A Quick Lesson in Sustainability

This past weekend Dan and I co-hosted a neighborhood BBQ in which we spit-roasted an absolutely delicious pig from a local farm. Everyone loved it, except Facebook.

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I’m going to just preface this by saying that for 10 years I was a vegetarian. In my defense it was during a period of time (5th grade through college) in which the frontal lobe of the brain, which is responsible for reasoning, was still developing, and in which meat is usually served in loaf form from a cafeteria – not exactly fine dining.

Nevertheless I avoided all meat up until I met my chef husband, who served me chicken wings while drunk after a college party and well, that is something no tofu pup could ever replace.

The point is, I am now reformed and since being married to a chef have come to understand much more intricately the nuances of food and meat and where it comes from (did you know that bacon comes from the tender meat just under a pig’s ribs?) and how it’s cooked which makes eating things like calf heart all the more enjoyable (don’t knock it ’til you try it!)

But if you’re a vegetarian and you love it, you do you. That’s cool. Just don’t get all 😫 on me when I roast a pig.

Because here’s the thing.

We roasted a pig that grew up in a pretty field down the road and we fed an entire neighborhood with it. We used every single part of that pig, including the carcass, which is being boiled down for stock. We gave our money to local family farmers, instead of factory farmers somewhere in Indiana. There is nothing more humane or sustainable than that.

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If you don’t want to eat meat, don’t. But if you don’t want to eat a spit-roasted pig because it grosses you out, yet you order extra bacon on your double cheeseburger – get real. Understanding where your food comes from and how it’s made is critical in creating a truly sustainable food system.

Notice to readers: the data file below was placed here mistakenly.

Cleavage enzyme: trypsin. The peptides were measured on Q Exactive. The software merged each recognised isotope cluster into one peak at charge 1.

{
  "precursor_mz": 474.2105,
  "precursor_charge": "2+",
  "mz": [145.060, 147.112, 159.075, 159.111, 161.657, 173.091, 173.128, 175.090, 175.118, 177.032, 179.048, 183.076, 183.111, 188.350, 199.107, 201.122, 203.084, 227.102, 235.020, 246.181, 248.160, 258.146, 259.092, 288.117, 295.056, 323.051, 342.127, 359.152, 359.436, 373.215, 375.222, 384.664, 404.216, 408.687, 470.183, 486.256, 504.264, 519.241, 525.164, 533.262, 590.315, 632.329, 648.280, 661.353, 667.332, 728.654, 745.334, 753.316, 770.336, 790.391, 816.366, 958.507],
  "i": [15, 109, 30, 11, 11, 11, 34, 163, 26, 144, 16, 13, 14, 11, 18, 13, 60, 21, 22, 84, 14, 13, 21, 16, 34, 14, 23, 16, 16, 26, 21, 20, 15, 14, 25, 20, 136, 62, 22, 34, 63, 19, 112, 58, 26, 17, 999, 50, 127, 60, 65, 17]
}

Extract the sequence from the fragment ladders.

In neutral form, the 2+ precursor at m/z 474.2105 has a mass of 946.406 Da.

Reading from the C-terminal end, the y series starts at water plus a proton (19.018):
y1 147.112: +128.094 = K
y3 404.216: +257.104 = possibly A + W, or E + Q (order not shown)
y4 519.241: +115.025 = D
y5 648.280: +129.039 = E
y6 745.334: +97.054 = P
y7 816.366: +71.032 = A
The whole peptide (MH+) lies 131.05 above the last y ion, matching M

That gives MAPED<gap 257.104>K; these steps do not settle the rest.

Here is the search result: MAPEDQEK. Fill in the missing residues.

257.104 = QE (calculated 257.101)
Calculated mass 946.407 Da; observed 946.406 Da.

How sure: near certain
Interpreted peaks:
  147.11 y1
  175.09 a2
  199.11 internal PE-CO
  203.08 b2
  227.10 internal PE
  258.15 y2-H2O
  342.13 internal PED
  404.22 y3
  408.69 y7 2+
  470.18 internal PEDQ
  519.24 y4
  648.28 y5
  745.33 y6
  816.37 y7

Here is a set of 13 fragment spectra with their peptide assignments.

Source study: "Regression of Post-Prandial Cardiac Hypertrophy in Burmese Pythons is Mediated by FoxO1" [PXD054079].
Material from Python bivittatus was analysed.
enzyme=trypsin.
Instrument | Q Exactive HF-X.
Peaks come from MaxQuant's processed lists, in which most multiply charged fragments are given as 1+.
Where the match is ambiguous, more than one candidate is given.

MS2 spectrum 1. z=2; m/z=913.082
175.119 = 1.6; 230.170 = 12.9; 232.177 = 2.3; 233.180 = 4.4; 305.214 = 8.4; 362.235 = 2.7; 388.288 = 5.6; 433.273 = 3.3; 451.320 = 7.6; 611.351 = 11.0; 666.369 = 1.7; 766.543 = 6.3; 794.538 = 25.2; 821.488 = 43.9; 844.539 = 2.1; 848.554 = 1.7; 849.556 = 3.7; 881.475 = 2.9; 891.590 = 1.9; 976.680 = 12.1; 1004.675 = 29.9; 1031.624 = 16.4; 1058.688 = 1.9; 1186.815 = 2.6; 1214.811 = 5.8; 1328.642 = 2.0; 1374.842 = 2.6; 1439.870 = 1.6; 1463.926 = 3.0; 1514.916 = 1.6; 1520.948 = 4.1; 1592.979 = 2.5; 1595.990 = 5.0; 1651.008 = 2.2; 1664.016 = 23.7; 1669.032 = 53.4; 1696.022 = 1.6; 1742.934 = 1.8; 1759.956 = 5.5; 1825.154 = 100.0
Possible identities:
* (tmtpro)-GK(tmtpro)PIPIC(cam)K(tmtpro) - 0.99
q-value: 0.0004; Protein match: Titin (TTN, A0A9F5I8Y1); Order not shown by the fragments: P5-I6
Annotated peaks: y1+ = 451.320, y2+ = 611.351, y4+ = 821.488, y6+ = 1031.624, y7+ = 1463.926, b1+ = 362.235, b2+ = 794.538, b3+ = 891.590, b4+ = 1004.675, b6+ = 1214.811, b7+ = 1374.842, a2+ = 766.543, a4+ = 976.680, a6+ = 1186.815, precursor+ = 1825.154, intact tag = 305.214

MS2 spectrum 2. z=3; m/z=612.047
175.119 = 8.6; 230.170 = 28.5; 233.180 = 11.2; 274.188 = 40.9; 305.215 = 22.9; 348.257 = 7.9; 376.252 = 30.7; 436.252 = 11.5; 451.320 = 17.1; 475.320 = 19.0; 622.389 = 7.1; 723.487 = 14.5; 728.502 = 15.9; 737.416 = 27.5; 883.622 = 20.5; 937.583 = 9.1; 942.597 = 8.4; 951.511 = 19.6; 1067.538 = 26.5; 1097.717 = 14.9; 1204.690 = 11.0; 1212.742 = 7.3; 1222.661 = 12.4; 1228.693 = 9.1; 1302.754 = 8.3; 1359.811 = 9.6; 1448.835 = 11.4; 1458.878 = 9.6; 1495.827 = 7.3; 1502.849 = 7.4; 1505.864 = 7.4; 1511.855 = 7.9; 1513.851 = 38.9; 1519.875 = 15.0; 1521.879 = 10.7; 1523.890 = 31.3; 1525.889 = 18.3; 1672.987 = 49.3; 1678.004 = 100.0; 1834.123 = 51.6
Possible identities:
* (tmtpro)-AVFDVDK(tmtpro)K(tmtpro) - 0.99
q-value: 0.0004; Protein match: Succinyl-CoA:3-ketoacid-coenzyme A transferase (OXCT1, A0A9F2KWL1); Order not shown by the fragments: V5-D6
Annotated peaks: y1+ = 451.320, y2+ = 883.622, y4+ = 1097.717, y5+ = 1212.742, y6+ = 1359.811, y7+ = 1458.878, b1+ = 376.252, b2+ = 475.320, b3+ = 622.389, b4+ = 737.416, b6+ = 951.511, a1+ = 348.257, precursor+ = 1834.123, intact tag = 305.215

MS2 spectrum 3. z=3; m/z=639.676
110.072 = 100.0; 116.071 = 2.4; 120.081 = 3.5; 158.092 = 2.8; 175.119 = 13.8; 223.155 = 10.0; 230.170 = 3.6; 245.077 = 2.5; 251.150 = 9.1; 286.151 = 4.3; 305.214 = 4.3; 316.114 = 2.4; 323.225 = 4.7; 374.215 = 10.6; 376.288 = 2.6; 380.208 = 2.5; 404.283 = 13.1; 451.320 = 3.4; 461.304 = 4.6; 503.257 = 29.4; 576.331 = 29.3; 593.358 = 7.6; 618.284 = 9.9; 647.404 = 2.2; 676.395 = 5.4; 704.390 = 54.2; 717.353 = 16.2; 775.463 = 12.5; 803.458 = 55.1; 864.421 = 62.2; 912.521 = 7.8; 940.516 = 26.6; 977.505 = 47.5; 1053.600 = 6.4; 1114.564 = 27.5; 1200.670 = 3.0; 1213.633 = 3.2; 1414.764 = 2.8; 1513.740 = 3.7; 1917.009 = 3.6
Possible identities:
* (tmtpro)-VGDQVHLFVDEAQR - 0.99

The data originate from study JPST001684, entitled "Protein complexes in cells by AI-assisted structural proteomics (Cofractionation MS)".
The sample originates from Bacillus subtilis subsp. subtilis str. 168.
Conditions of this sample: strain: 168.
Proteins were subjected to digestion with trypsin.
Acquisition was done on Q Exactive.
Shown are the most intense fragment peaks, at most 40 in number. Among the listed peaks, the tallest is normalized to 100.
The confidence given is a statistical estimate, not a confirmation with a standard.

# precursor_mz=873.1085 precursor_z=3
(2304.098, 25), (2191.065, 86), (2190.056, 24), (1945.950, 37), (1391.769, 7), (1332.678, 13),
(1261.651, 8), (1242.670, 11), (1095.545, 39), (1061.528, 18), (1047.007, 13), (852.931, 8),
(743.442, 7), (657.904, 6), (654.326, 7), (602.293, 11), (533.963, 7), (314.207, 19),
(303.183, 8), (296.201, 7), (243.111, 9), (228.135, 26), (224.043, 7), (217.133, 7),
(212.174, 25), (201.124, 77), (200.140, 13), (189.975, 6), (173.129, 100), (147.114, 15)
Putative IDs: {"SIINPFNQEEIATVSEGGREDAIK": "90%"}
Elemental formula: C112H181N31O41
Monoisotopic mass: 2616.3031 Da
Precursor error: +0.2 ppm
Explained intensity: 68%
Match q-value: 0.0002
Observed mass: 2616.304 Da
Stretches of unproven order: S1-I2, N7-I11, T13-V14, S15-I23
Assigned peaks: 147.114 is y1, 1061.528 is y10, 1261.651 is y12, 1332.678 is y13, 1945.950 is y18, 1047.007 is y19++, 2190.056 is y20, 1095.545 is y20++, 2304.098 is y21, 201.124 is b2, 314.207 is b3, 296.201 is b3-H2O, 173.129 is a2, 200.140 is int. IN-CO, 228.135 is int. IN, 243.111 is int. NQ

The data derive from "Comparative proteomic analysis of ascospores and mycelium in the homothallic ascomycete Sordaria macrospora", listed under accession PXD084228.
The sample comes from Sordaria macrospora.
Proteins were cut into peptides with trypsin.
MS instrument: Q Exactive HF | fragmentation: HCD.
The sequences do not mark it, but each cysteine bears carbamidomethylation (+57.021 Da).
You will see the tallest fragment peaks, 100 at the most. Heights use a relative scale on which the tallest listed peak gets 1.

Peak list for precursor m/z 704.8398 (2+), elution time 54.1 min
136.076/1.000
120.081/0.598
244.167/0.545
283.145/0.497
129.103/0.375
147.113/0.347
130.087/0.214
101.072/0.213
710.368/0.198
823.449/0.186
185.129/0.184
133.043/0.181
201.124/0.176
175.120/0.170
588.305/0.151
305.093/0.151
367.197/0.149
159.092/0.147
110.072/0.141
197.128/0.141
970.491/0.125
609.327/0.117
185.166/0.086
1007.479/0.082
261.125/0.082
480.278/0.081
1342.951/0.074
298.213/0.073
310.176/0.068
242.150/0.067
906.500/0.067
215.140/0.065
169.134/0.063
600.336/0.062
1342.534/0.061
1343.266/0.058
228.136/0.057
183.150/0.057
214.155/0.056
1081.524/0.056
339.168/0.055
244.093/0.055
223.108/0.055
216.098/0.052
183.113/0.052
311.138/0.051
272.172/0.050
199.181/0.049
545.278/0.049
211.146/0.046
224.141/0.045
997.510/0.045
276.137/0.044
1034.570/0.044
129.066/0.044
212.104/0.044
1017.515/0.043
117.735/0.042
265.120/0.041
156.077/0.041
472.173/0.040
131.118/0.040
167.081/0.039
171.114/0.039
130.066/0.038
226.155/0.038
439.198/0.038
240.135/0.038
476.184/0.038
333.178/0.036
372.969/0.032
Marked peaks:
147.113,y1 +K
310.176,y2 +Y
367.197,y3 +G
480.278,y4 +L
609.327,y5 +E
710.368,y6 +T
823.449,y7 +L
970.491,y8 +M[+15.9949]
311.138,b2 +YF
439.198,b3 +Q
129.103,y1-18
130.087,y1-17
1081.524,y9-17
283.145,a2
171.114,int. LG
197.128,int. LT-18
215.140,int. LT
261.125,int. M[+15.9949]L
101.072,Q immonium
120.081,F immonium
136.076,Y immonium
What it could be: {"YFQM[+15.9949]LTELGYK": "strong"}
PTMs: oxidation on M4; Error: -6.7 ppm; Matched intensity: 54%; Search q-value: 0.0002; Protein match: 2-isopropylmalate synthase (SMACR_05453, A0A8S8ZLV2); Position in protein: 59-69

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My mom told me a story once about how she taught a workshop with school age kids on where food comes from and when she asked them where asparagus comes from (meaning the ground, a bush, a tree, etc.), the majority of the kids literally said “the grocery store.” Not facetiously – honestly. They had no idea where asparagus actually came from outside of a store.

That is SO SAD.

My daughters will not grow up like that. Mia knows where asparagus comes from (stalks in our garden) and now she knows where bacon comes from, too.

Interestingly, none of the kids at our BBQ were grossed out even in the slightest by the pig roast. In fact, one little three-year-old asked if next time we could do a cow. They were curious, excited, and a few of them indifferent to the animal roasting over a slow fire (they were much more interested in eating ice out of the keg bucket). Because why would they be anything else?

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It’s just food. It’s just life. And I guarantee you if pigs ever evolve enough to be able to catch humans and spit-roast them over a bonfire – they for sure will not hesitate to do so.

Good for them.

 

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